Link: Case Summary Document
Citation:  HCA 1
Acknowledgement:The Pemsel Case Foundation thanks The Australian Centre for Philanthropy and Nonprofit Studies for its contribution in the drafting of this Case Note.
This case answered the following question in the affirmative:
Is s 29(10) of the Electoral Funding Act 2018 (NSW) (the EF Act) invalid because it impermissibly burdens the implied freedom of communication on governmental and political matters, contrary to the Commonwealth Constitution?
The High Court was also asked to rule on the constitutionality of section 35 of the EF Act, but it was held not necessary to do so in light of the invalidity of Section 29(10).
Section 29(10) of the EF Act provided that the cap on electoral expenditure applying to third-party campaigners registered before the commencement of the capped State expenditure period was to be $500,000. This was a reduction from the previous cap of $1,050,000 under earlier legislation.
The plaintiffs were a collection of trade union bodies. The first plaintiff, Unions NSW, is a peak body consisting of certain unions or branches of unions with members in New South Wales and is the ‘State peak council’ for employees for the purposes of the Industrial Relations Act 1996 (NSW) (IR Act). Each of the second, third, fifth and sixth plaintiffs were organisations of employees formed for the purposes of the IR Act. The fourth plaintiff was a federally registered association of employees under the Fair Work (Registered Organisations) Act 2009 (Cth), with a State branch registered under Ch 5, Pt 3, Div 1 of the IR Act. All but the sixth plaintiff were registered as a third-party campaigner under the EF Act for the New South Wales State election scheduled for March 2019. With respect to that election the capped State expenditure period commenced on 1 October 2018.
The plaintiffs were concerned about the effect of section 29(10) of the EF Act because in previous elections they had spent more than the cap now permitted. In the March 2015 election campaign, which was regulated by the previous Election Funding, Expenditure and Disclosures Act 1981 (NSW) (EFED Act), three of the plaintiffs spent more on electoral communication expenditure than would now be permissible under the EF Act. The first plaintiff had spent $719,802.81 in electoral communication expenditure. The second plaintiff, the New South Wales Nurses and Midwives’ Association, had spent $907,831.22. The third plaintiff, the Electrical Trades Union of Australia, New South Wales Branch, had spent $793,713.14.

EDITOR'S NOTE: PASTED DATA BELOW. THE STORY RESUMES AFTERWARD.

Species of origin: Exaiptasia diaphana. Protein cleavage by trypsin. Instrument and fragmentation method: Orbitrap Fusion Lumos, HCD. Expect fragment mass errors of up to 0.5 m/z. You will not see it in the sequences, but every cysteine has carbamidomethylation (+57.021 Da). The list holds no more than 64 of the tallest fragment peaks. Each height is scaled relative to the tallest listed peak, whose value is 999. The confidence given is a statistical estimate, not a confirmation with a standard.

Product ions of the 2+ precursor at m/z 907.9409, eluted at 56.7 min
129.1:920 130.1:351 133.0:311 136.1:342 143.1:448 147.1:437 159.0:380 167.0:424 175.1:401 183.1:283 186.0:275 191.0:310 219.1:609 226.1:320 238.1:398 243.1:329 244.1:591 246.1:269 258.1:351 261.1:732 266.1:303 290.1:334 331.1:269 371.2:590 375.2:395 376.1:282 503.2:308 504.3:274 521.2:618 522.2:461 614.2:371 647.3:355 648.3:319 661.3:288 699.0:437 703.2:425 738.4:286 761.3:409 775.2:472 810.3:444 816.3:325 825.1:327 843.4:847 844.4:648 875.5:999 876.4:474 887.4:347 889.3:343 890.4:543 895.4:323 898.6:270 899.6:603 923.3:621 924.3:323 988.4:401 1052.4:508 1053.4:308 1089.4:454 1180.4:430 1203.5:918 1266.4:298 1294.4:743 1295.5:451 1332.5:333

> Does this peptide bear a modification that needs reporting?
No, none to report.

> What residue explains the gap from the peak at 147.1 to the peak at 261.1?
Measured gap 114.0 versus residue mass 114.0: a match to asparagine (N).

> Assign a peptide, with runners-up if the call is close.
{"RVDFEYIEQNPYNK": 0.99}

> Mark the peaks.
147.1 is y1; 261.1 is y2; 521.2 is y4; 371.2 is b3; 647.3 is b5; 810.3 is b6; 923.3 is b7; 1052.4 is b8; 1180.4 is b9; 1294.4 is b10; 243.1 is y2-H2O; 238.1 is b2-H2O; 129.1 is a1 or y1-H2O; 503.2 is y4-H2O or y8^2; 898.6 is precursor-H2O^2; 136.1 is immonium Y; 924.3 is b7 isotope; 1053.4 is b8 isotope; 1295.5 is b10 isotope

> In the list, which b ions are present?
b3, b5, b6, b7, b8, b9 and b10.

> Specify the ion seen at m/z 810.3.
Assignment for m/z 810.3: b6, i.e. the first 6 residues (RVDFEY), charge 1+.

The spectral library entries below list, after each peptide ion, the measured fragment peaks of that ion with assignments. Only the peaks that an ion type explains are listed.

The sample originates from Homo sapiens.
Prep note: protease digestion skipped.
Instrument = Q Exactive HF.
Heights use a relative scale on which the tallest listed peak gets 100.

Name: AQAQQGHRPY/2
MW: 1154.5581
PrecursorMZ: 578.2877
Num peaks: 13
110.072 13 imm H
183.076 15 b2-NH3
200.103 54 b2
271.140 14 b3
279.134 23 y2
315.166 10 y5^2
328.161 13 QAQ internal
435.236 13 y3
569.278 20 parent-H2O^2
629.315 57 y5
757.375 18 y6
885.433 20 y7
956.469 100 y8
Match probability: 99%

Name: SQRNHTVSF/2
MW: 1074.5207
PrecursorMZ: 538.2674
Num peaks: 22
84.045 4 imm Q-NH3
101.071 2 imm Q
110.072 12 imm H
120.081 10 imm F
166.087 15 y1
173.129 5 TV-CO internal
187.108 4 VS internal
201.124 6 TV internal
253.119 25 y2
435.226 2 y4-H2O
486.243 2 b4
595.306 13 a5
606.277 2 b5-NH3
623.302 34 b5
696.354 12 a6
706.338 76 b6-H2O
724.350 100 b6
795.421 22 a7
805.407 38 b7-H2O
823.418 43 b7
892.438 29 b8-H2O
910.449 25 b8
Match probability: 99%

Kiefel CJ, Bell and Keane JJ (with who the other justices agreed, though in separate judgements) held that there could be ‘no doubt’ about the answer to the question posed (at ). In Lange v Australian Broadcasting Corporation  HCA 25 it was declared that ‘each member of the Australian community has an interest in disseminating and receiving information, opinions and arguments concerning government and political matters’. That freedom is implied by the provision the Commonwealth Constitution makes for representative government and the choice to be made by the people. The validity of a statutory provision which restricts or burdens that freedom depended upon the answers to questions posed in Lange.
It was held that the capping of both political donations and electoral expenditure by third party campaigners restricted the ability of a person or body to communicate to others. Moreover, the reduction in the spending cap was not ‘reasonably necessary’ to achieve the purpose identified by the NSW government, which was to prevent the drowning out of other voices in the political process by the distorting influence of money. The purpose of the legislation was legitimate, but the method to achieve that purpose was not.
Therefore, it was held that the $500,000 spending cap on third-party contributions to the election process was not valid. There was no ‘privileged position’ for political parties in election campaigns such that a cap of $500,000 on third party campaigning was necessary (at ):
The requirement of ss 7 and 24 of the Constitution that the representatives be “directly chosen by the people” in no way implies that a candidate in the political process occupies some privileged position in the competition to sway the people’s vote simply by reason of the fact that he or she seeks to be elected. Indeed, to the contrary, ss 7 and 24 of the Constitution guarantee the political sovereignty of the people of the Commonwealth by ensuring that their choice of elected representatives is a real choice, that is, a choice that is free and well-informed. Because the implied freedom ensures that the people of the Commonwealth enjoy equal participation in the exercise of political sovereignty, it is not surprising that there is nothing in the authorities which supports the submission that the Constitution impliedly privileges candidates and parties over the electors as sources of political speech.
This means that the March 2019 NSW election will proceed without caps on expenditure which are differential as between political candidates and third-party campaigners. Moreover, there will be no restriction on the combination of third-party voices to spend as much as is considered necessary. This will no doubt have importance not just for unions, but for other third party campaigners, such as charities.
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